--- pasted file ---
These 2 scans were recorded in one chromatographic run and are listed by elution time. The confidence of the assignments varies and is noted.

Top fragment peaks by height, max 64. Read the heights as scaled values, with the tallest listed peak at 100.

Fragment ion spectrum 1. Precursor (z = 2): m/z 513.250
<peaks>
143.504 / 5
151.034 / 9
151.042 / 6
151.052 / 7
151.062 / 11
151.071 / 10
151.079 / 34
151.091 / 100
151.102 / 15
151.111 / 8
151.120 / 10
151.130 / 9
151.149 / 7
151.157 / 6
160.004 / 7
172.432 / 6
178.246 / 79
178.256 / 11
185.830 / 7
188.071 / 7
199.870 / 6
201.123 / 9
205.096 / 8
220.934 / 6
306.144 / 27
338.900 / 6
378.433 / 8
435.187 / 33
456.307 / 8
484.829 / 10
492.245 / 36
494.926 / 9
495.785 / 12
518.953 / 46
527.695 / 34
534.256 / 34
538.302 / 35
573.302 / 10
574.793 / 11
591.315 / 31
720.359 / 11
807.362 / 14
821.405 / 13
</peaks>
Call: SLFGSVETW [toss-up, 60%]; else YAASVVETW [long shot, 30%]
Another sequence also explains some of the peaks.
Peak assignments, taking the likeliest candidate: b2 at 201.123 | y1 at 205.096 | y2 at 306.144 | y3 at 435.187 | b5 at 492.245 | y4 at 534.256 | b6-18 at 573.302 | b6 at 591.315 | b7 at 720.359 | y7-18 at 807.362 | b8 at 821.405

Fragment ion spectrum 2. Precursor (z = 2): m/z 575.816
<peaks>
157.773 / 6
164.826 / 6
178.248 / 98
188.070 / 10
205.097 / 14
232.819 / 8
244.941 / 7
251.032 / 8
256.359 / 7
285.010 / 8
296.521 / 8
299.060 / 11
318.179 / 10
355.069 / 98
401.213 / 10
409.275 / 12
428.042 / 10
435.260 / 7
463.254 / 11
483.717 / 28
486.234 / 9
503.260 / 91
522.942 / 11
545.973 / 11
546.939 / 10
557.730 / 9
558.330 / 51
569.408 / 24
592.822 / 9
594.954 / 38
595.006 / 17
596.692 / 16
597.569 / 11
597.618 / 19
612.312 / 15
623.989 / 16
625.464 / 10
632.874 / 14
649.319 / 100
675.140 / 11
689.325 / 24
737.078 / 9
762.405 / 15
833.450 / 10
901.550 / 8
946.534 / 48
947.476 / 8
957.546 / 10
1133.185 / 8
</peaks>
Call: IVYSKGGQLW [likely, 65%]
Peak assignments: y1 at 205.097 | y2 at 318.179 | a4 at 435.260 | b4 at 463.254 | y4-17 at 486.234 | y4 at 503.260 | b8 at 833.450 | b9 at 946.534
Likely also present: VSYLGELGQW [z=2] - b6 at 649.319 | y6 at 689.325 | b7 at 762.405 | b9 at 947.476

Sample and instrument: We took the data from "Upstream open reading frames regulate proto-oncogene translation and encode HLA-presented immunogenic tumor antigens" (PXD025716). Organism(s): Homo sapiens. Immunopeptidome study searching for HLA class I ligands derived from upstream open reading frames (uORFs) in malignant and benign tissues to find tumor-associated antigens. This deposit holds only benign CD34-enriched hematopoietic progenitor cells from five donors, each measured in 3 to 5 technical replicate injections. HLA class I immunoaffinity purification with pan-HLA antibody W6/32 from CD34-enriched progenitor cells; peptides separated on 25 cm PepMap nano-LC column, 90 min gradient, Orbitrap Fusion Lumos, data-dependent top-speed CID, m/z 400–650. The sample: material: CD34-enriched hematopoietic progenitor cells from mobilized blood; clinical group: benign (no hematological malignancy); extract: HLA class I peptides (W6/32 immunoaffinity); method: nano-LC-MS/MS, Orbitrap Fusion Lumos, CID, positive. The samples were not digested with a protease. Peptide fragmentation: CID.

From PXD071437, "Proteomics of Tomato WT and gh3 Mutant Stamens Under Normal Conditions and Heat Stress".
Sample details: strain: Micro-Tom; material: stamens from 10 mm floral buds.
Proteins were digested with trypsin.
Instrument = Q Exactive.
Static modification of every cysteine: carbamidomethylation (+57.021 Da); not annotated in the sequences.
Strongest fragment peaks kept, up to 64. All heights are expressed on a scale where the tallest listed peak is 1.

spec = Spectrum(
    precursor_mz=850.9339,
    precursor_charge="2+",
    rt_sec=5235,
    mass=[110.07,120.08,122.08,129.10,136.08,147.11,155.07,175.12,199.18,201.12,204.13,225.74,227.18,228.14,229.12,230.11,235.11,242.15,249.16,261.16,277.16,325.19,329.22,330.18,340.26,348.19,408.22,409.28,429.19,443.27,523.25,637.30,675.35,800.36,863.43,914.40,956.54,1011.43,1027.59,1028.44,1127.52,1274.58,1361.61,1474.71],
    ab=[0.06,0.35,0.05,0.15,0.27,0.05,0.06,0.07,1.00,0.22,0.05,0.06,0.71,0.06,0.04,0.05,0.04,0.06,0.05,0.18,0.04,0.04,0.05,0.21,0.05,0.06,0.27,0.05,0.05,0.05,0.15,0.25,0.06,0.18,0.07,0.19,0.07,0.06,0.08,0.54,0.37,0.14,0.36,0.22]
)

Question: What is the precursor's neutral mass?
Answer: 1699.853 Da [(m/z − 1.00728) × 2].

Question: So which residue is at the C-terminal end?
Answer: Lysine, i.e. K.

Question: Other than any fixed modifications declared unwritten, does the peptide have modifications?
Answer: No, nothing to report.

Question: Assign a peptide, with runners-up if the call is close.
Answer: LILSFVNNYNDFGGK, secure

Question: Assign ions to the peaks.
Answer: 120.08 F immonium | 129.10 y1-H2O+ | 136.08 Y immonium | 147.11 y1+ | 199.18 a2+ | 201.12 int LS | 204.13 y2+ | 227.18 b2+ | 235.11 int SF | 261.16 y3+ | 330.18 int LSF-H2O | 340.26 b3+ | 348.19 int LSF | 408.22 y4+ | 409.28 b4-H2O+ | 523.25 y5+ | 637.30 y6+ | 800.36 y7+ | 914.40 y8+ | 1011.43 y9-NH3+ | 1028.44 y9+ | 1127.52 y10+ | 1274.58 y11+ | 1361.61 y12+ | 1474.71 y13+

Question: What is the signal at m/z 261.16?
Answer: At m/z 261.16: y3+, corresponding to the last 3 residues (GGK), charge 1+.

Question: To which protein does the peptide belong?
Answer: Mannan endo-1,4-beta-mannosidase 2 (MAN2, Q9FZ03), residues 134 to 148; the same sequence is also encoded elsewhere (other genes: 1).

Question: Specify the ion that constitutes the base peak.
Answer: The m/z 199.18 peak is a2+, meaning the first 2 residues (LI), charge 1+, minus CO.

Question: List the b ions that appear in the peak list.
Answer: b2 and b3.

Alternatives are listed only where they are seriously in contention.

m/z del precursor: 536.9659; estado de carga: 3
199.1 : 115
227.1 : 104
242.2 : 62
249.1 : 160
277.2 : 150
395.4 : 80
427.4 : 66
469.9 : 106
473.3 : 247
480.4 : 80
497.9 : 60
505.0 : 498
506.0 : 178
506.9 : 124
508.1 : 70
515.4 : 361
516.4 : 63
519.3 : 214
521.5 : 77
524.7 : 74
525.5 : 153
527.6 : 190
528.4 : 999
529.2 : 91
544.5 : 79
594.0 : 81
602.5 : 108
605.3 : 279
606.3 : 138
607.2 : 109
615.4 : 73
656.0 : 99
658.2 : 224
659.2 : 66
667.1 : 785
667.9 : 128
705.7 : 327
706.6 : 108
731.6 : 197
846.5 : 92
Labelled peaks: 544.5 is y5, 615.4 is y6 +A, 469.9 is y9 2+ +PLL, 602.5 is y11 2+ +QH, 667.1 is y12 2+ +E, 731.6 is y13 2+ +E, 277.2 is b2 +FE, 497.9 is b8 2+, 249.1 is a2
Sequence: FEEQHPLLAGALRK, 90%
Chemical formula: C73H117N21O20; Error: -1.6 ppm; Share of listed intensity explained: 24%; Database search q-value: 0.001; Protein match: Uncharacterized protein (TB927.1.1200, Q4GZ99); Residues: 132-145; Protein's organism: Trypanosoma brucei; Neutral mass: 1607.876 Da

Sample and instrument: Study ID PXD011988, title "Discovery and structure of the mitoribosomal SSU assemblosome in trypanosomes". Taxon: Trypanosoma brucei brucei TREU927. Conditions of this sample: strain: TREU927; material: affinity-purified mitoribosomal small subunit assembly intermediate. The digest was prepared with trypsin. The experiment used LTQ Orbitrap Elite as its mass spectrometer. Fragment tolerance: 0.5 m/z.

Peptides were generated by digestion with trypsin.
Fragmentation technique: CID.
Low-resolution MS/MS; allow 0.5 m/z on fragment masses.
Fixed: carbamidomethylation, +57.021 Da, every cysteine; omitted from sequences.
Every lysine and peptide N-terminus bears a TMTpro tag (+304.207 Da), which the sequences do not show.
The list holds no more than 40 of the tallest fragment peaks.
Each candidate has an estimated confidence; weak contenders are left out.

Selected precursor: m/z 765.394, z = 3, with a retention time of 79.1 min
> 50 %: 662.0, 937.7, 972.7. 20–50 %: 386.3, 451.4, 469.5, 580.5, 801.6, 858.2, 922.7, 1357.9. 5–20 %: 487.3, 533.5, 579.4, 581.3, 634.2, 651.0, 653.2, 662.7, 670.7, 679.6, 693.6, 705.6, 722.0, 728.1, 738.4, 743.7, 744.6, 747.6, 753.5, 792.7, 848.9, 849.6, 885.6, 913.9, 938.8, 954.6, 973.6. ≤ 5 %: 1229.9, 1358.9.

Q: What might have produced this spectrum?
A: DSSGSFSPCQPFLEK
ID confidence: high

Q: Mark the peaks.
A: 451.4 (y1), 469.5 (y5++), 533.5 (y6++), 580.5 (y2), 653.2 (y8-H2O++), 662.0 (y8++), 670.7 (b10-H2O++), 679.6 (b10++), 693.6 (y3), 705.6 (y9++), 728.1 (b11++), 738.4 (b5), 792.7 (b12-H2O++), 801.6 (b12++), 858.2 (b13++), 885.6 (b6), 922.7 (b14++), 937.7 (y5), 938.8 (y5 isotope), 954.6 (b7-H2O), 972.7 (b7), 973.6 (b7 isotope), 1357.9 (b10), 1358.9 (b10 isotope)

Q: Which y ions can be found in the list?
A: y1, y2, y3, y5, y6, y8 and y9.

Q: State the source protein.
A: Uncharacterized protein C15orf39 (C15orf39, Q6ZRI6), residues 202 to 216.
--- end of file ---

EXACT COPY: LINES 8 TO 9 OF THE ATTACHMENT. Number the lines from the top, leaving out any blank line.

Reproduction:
151.052 / 7
151.062 / 11